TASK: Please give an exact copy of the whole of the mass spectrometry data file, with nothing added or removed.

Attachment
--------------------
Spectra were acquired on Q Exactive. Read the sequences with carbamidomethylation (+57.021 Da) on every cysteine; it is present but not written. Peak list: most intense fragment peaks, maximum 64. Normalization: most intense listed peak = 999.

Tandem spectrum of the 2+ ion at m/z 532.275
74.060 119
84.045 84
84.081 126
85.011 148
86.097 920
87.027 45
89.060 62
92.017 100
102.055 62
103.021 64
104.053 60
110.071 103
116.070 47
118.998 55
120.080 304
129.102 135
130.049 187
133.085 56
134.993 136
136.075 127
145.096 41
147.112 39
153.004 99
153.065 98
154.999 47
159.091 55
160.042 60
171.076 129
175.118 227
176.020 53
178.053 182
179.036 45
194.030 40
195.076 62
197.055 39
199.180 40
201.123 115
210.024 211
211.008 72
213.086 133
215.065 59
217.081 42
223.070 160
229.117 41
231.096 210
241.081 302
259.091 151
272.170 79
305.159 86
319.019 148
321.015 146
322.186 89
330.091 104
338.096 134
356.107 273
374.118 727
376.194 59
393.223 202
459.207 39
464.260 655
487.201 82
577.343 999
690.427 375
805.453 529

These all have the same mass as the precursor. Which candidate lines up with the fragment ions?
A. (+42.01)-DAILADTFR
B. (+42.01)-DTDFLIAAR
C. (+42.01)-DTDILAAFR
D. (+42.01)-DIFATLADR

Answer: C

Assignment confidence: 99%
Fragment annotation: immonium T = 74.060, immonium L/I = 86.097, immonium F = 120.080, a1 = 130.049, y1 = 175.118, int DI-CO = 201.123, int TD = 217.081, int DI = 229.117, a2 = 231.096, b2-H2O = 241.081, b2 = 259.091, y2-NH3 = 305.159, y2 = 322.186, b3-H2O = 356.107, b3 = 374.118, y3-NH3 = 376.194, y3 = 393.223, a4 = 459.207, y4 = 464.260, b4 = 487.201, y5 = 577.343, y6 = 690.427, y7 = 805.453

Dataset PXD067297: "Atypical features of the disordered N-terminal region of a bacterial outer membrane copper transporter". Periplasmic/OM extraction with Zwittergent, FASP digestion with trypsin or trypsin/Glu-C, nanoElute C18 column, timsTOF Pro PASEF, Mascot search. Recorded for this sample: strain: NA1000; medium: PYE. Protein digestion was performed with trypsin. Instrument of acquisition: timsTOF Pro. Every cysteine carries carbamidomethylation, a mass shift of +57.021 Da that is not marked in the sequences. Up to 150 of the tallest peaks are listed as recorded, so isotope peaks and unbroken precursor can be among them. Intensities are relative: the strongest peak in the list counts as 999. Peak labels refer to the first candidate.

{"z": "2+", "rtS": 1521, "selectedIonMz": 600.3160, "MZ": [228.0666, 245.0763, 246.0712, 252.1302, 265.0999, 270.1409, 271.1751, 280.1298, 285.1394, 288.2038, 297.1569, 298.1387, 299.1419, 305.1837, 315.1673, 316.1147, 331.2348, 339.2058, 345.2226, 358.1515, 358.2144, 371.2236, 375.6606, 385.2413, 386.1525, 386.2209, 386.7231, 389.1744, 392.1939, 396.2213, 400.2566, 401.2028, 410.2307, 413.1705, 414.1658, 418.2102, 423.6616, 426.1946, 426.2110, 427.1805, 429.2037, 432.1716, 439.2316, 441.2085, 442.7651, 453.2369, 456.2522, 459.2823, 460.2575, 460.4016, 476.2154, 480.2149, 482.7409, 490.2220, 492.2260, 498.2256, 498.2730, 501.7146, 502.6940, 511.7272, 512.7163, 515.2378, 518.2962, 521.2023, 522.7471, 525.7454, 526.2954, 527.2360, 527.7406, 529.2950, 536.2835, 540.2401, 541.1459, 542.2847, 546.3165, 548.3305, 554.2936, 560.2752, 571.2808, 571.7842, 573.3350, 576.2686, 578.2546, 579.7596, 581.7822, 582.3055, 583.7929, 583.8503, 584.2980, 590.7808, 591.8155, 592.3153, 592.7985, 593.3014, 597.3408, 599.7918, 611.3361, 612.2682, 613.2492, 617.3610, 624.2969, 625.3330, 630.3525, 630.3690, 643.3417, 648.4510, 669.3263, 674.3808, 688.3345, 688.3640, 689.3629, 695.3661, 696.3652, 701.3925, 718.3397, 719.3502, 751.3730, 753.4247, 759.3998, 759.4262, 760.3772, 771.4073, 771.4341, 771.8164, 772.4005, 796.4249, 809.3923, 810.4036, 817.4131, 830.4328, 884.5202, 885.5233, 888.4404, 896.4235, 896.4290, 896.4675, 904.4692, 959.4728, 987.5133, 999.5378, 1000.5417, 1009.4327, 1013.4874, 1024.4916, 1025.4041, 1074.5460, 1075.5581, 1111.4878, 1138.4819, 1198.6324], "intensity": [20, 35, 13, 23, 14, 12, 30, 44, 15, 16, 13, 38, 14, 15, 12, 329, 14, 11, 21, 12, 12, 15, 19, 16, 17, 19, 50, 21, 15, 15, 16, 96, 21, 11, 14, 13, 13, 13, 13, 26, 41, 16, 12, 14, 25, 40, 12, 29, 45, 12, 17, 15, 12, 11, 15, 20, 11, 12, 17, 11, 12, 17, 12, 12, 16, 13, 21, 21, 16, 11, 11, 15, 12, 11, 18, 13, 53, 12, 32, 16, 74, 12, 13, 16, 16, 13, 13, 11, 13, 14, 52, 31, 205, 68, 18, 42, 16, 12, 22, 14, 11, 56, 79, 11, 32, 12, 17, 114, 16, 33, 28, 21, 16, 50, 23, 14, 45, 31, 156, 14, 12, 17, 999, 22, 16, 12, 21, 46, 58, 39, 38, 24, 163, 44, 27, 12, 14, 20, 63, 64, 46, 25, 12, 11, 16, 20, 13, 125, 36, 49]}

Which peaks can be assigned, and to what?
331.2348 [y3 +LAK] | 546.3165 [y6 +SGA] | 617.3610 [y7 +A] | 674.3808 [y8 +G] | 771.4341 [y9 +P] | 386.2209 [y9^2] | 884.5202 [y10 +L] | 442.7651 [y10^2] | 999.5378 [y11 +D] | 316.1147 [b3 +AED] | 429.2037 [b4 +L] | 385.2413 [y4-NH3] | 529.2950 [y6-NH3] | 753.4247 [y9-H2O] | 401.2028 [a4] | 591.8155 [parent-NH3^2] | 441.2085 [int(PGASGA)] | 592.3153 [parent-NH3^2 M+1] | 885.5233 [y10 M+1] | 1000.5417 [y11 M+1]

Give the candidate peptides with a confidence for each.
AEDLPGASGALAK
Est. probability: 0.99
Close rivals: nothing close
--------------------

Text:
Spectra were acquired on Q Exactive. Read the sequences with carbamidomethylation (+57.021 Da) on every cysteine; it is present but not written. Peak list: most intense fragment peaks, maximum 64. Normalization: most intense listed peak = 999.

Tandem spectrum of the 2+ ion at m/z 532.275
74.060 119
84.045 84
84.081 126
85.011 148
86.097 920
87.027 45
89.060 62
92.017 100
102.055 62
103.021 64
104.053 60
110.071 103
116.070 47
118.998 55
120.080 304
129.102 135
130.049 187
133.085 56
134.993 136
136.075 127
145.096 41
147.112 39
153.004 99
153.065 98
154.999 47
159.091 55
160.042 60
171.076 129
175.118 227
176.020 53
178.053 182
179.036 45
194.030 40
195.076 62
197.055 39
199.180 40
201.123 115
210.024 211
211.008 72
213.086 133
215.065 59
217.081 42
223.070 160
229.117 41
231.096 210
241.081 302
259.091 151
272.170 79
305.159 86
319.019 148
321.015 146
322.186 89
330.091 104
338.096 134
356.107 273
374.118 727
376.194 59
393.223 202
459.207 39
464.260 655
487.201 82
577.343 999
690.427 375
805.453 529

These all have the same mass as the precursor. Which candidate lines up with the fragment ions?
A. (+42.01)-DAILADTFR
B. (+42.01)-DTDFLIAAR
C. (+42.01)-DTDILAAFR
D. (+42.01)-DIFATLADR

Answer: C

Assignment confidence: 99%
Fragment annotation: immonium T = 74.060, immonium L/I = 86.097, immonium F = 120.080, a1 = 130.049, y1 = 175.118, int DI-CO = 201.123, int TD = 217.081, int DI = 229.117, a2 = 231.096, b2-H2O = 241.081, b2 = 259.091, y2-NH3 = 305.159, y2 = 322.186, b3-H2O = 356.107, b3 = 374.118, y3-NH3 = 376.194, y3 = 393.223, a4 = 459.207, y4 = 464.260, b4 = 487.201, y5 = 577.343, y6 = 690.427, y7 = 805.453

Dataset PXD067297: "Atypical features of the disordered N-terminal region of a bacterial outer membrane copper transporter". Periplasmic/OM extraction with Zwittergent, FASP digestion with trypsin or trypsin/Glu-C, nanoElute C18 column, timsTOF Pro PASEF, Mascot search. Recorded for this sample: strain: NA1000; medium: PYE. Protein digestion was performed with trypsin. Instrument of acquisition: timsTOF Pro. Every cysteine carries carbamidomethylation, a mass shift of +57.021 Da that is not marked in the sequences. Up to 150 of the tallest peaks are listed as recorded, so isotope peaks and unbroken precursor can be among them. Intensities are relative: the strongest peak in the list counts as 999. Peak labels refer to the first candidate.

{"z": "2+", "rtS": 1521, "selectedIonMz": 600.3160, "MZ": [228.0666, 245.0763, 246.0712, 252.1302, 265.0999, 270.1409, 271.1751, 280.1298, 285.1394, 288.2038, 297.1569, 298.1387, 299.1419, 305.1837, 315.1673, 316.1147, 331.2348, 339.2058, 345.2226, 358.1515, 358.2144, 371.2236, 375.6606, 385.2413, 386.1525, 386.2209, 386.7231, 389.1744, 392.1939, 396.2213, 400.2566, 401.2028, 410.2307, 413.1705, 414.1658, 418.2102, 423.6616, 426.1946, 426.2110, 427.1805, 429.2037, 432.1716, 439.2316, 441.2085, 442.7651, 453.2369, 456.2522, 459.2823, 460.2575, 460.4016, 476.2154, 480.2149, 482.7409, 490.2220, 492.2260, 498.2256, 498.2730, 501.7146, 502.6940, 511.7272, 512.7163, 515.2378, 518.2962, 521.2023, 522.7471, 525.7454, 526.2954, 527.2360, 527.7406, 529.2950, 536.2835, 540.2401, 541.1459, 542.2847, 546.3165, 548.3305, 554.2936, 560.2752, 571.2808, 571.7842, 573.3350, 576.2686, 578.2546, 579.7596, 581.7822, 582.3055, 583.7929, 583.8503, 584.2980, 590.7808, 591.8155, 592.3153, 592.7985, 593.3014, 597.3408, 599.7918, 611.3361, 612.2682, 613.2492, 617.3610, 624.2969, 625.3330, 630.3525, 630.3690, 643.3417, 648.4510, 669.3263, 674.3808, 688.3345, 688.3640, 689.3629, 695.3661, 696.3652, 701.3925, 718.3397, 719.3502, 751.3730, 753.4247, 759.3998, 759.4262, 760.3772, 771.4073, 771.4341, 771.8164, 772.4005, 796.4249, 809.3923, 810.4036, 817.4131, 830.4328, 884.5202, 885.5233, 888.4404, 896.4235, 896.4290, 896.4675, 904.4692, 959.4728, 987.5133, 999.5378, 1000.5417, 1009.4327, 1013.4874, 1024.4916, 1025.4041, 1074.5460, 1075.5581, 1111.4878, 1138.4819, 1198.6324], "intensity": [20, 35, 13, 23, 14, 12, 30, 44, 15, 16, 13, 38, 14, 15, 12, 329, 14, 11, 21, 12, 12, 15, 19, 16, 17, 19, 50, 21, 15, 15, 16, 96, 21, 11, 14, 13, 13, 13, 13, 26, 41, 16, 12, 14, 25, 40, 12, 29, 45, 12, 17, 15, 12, 11, 15, 20, 11, 12, 17, 11, 12, 17, 12, 12, 16, 13, 21, 21, 16, 11, 11, 15, 12, 11, 18, 13, 53, 12, 32, 16, 74, 12, 13, 16, 16, 13, 13, 11, 13, 14, 52, 31, 205, 68, 18, 42, 16, 12, 22, 14, 11, 56, 79, 11, 32, 12, 17, 114, 16, 33, 28, 21, 16, 50, 23, 14, 45, 31, 156, 14, 12, 17, 999, 22, 16, 12, 21, 46, 58, 39, 38, 24, 163, 44, 27, 12, 14, 20, 63, 64, 46, 25, 12, 11, 16, 20, 13, 125, 36, 49]}

Which peaks can be assigned, and to what?
331.2348 [y3 +LAK] | 546.3165 [y6 +SGA] | 617.3610 [y7 +A] | 674.3808 [y8 +G] | 771.4341 [y9 +P] | 386.2209 [y9^2] | 884.5202 [y10 +L] | 442.7651 [y10^2] | 999.5378 [y11 +D] | 316.1147 [b3 +AED] | 429.2037 [b4 +L] | 385.2413 [y4-NH3] | 529.2950 [y6-NH3] | 753.4247 [y9-H2O] | 401.2028 [a4] | 591.8155 [parent-NH3^2] | 441.2085 [int(PGASGA)] | 592.3153 [parent-NH3^2 M+1] | 885.5233 [y10 M+1] | 1000.5417 [y11 M+1]

Give the candidate peptides with a confidence for each.
AEDLPGASGALAK
Est. probability: 0.99
Close rivals: nothing close